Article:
Osteoporosis is a silent disease, often displaying no signs or symptoms until a fracture occurs, leaving the majority of people with osteoporosis undiagnosed and untreated. Osteoporotic fractures create a significant healthcare burden. An estimated two million osteoporotic fractures occur annually in the United States, and this number is projected to grow to three million by 2025.

The National Osteoporosis Foundation (NOF) has estimated that eight million women already have osteoporosis, and another approximately 44 million may have low bone mass placing them at increased risk for osteoporosis

Screening is key to diagnose osteoporosis. Once osteoporosis is diagnosed, it is very important to undergo a thorough evaluation to look at secondary factors that can contribute to osteoporosis. Once the evaluation is complete, you and your physician can review the best treatment plan for you.

One of world’s most prestigious endocrinology conferences comes to Austin!

Texas Diabetes & Endocrinology was excited about one the world’s largest endocrinology conferences being in Austin this year. The Annual Scientific & Clinical Congress of the American Association of Clinical Endocrinologists was held in Downtown Austin between May 3rd and 7th. This is a world-renowned meeting which highlights the latest technological and medical advances in endocrinology. The program included expert speakers covering the latest developments and workshops presenting cutting-edge research to practitioners from around the world.

The most recent developments in diabetes treatment received extensive coverage at the conference. Dr. Thomas Blevins from Texas Diabetes & Endocrinology presented our clinic’s early experience with the new closed-loop insulin pump system in patients with type 1 diabetes.

In other sessions, attendees learned about recent developments in diabetes care. A special workshop reviewed data from recent studies evaluating the impact of diabetes medications on heart health.

One of the messages was that good sugar level control can have a significant impact on heart health. A study published in Diabetologia, showed that about 2.5% of patients with type 2 diabetes had known heart failure. Further detailed evaluation showed that up to 27.7% of patients had early signs or findings of heart failure. Importantly, by using medications that are known to reduce the risk of heart disease in patients with diabetes we can prevent the development and progression of these early stages of heart problems.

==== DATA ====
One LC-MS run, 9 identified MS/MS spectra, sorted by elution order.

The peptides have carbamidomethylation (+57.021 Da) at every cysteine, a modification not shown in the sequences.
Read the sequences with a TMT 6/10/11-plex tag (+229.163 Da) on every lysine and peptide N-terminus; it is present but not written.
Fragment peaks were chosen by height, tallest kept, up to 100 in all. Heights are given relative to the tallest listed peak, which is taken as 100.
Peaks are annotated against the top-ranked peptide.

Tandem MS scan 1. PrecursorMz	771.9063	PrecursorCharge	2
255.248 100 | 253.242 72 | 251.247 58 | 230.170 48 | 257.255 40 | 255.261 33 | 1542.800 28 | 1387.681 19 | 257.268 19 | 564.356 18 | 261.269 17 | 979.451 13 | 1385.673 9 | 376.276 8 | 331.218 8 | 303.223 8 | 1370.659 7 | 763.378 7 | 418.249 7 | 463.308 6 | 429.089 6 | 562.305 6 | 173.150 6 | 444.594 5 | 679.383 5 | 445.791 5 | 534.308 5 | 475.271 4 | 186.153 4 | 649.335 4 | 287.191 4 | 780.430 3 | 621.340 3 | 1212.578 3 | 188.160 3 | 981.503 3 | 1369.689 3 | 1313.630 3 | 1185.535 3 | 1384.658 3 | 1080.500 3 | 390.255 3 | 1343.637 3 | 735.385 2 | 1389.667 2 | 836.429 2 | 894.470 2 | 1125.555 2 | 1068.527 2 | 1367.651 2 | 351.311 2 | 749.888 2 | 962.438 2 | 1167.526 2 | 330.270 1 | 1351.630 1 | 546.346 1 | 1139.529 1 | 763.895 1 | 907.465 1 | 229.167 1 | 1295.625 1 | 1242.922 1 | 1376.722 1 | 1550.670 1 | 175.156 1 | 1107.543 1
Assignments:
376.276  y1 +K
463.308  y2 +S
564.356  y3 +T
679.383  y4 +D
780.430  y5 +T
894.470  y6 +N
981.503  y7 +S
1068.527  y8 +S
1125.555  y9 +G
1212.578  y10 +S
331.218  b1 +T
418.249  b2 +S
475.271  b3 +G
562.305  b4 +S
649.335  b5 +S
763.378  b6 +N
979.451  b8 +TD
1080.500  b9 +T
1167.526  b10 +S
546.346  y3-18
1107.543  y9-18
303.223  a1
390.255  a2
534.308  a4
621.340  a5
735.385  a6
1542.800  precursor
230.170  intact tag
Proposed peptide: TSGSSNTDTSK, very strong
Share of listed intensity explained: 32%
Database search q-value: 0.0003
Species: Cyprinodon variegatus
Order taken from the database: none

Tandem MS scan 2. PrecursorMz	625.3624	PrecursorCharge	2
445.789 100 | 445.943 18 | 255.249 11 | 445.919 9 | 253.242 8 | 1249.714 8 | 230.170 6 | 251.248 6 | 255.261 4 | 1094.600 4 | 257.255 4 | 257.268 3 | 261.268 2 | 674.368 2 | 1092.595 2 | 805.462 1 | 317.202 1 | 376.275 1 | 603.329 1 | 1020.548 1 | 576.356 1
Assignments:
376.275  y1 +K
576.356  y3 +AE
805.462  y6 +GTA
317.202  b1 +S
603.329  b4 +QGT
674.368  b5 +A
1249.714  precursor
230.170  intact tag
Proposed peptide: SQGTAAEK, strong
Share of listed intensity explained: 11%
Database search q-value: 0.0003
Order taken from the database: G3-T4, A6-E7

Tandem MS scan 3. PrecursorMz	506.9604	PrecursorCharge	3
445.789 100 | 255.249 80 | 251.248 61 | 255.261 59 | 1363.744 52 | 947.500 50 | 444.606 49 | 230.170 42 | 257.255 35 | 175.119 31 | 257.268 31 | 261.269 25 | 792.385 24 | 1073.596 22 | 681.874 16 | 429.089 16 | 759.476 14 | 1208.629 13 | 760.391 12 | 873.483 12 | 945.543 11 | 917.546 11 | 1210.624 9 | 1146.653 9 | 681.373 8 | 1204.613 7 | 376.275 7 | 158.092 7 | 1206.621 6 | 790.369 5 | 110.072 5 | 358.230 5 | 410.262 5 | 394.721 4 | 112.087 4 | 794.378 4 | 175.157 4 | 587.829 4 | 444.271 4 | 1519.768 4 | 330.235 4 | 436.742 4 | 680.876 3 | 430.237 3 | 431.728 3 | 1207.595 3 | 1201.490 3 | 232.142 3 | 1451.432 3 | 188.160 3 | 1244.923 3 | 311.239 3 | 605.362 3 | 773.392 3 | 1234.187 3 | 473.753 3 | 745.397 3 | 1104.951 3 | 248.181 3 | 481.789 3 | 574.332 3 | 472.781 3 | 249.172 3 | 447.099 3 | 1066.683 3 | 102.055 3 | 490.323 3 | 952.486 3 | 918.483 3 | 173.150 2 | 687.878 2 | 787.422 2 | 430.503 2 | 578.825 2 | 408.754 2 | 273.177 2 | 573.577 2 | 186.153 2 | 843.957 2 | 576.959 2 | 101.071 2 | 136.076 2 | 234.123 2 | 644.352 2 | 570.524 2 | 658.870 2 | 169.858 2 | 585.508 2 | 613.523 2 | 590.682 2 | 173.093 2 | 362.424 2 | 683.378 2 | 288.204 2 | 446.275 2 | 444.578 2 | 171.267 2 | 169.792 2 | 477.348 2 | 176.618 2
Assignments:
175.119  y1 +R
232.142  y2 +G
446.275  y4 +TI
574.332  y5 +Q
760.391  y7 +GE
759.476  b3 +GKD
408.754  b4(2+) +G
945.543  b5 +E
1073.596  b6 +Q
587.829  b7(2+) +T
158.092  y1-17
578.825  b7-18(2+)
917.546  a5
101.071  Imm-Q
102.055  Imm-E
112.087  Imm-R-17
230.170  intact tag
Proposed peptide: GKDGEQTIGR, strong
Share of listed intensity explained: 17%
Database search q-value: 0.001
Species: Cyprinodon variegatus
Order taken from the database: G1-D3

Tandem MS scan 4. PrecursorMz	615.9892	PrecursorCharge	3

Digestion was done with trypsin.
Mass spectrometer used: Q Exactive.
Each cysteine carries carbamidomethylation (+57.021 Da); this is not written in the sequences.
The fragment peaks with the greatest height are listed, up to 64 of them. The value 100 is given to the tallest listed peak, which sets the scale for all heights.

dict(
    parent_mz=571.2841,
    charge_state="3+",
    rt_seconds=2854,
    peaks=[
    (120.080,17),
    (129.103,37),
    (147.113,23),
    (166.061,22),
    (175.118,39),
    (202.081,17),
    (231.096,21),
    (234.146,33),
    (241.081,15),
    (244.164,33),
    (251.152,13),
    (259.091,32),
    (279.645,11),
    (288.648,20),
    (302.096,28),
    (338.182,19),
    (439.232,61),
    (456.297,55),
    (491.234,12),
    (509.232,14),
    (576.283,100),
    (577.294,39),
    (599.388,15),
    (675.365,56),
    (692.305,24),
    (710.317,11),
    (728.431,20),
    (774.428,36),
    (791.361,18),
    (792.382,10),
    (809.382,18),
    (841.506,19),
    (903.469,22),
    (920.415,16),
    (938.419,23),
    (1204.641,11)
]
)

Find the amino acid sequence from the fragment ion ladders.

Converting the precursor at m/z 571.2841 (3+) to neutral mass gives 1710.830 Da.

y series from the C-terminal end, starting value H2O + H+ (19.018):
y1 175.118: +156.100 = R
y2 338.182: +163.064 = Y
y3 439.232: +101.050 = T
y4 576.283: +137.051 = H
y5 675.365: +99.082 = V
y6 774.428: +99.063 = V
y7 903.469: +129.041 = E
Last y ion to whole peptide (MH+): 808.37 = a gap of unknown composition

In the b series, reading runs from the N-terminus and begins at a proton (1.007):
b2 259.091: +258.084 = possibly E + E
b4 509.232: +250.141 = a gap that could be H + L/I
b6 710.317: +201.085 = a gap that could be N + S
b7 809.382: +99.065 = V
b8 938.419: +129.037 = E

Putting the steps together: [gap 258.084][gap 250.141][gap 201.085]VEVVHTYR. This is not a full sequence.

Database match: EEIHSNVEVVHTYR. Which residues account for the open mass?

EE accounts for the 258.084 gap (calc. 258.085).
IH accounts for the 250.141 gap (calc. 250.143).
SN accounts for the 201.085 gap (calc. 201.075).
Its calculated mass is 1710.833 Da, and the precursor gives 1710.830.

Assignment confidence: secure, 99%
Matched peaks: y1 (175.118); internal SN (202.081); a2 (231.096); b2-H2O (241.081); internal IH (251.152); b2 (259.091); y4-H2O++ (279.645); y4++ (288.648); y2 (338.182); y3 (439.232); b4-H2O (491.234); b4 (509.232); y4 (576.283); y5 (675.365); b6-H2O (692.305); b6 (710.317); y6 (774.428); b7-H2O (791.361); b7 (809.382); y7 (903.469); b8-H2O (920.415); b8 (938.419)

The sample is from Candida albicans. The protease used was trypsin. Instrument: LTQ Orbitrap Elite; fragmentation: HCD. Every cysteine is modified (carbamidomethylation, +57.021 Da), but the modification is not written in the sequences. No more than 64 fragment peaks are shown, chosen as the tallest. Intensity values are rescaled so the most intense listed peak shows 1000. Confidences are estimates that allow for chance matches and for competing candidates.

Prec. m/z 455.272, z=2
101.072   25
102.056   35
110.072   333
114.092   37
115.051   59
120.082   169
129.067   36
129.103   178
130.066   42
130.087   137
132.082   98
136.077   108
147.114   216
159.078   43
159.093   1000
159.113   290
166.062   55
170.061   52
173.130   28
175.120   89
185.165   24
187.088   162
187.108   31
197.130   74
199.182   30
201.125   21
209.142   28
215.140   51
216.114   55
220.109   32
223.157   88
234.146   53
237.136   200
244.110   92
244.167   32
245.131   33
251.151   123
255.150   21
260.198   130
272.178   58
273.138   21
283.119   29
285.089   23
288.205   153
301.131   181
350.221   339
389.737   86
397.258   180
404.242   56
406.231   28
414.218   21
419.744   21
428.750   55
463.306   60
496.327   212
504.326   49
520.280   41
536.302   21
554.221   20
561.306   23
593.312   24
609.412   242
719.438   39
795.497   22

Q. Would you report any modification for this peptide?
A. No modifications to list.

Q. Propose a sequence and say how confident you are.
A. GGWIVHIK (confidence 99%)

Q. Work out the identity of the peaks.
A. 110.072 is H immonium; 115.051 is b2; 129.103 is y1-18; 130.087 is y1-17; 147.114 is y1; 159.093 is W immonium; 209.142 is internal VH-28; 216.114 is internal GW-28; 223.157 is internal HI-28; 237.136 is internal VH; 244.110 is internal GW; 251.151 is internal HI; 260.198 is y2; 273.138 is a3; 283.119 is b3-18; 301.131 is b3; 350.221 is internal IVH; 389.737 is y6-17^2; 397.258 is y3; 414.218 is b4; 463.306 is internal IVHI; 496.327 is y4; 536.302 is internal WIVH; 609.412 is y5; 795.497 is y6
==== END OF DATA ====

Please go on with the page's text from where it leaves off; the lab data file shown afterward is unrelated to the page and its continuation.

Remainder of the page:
The special session also touched on different diabetes medications and their effects on heart function. The EMPA-REG outcome study which showed a significant reduction in heart disease and stroke-related deaths with the use of empagliflozin was reviewed. Another agent, liraglutide also reduced cardiovascular deaths, and the study that demonstrated this finding was the LEADER study.

The meeting was a major success overall, and it was a great opportunity for Texas Diabetes & Endocrinology providers to show off their city to colleagues from around the world!

Texas Diabetes & Endocrinology is awarded AlUM Ultrasound Practice Accreditation

The Ultrasound Practice Accreditation Council of the American Institute of Ultrasound in Medicine is pleased to announce that Texas Diabetes & Endocrinology has been awarded practice accreditation in the area of thyroid ultrasound.

Texas Diabetes & Endocrinology achieved this recognition by meeting rigorous voluntary guidelines set by the diagnostic ultrasound profession. All facets of the practice were assessed, including the training and qualifications of physicians and sonographers; ultrasound equipment maintenance; documentation; storage, and record-keeping practices; policies and procedures to protect patients and staff; quality assurance methods; and the thoroughness, technical quality and interpretation of the sonograms the practice performs.

About the AIUM

The American Institute of Ultrasound in Medicine is a multidisciplinary medical association of more than 9900 physicians, sonographers, and scientists dedicated to advancing the safe and effective use of ultrasound in medicine through professional and public education, research, development of guidelines, and accreditation. Participation in the AlUM’s Ultrasound Practice Accreditation program is available to practices in the following areas of ultrasound: abdominal/general, breast, complete obstetric or trimester-specific obstetric, OB with adjunct detailed fetal anatomic ultrasound, musculoskeletal (diagnostic), musculoskeletal (ultrasound-guided interventional procedures), fetal echocardiography, gynecologic (with or without 3D), dedicated thyroid/parathyroid, urologic, ultrasound-guided regional anesthesia and head and neck. For more information, visit www.aium.org.

Dr. Luis Casaubon Achieves American Board of Internal Medicine Recertification

Congratulations to Dr. Casaubon at our Central Austin office for completing all the required stages, and achieving recertification in Diabetes, Endocrinology and Metabolism. All our endocrinologists are board certified by the American Board of Internal Medicine. In order to maintain board certification, a specialist needs to take a comprehensive exam every ten years, and fulfill rigorous continuing education requirements. Dr. Casaubon successfully passed his recertification exam, and demonstrated completion of continuous education requirements. All our specialists maintain their specialty board certification as a way to demonstrate their commitment to staying up to date on the newest developments in their field for excellent patient care.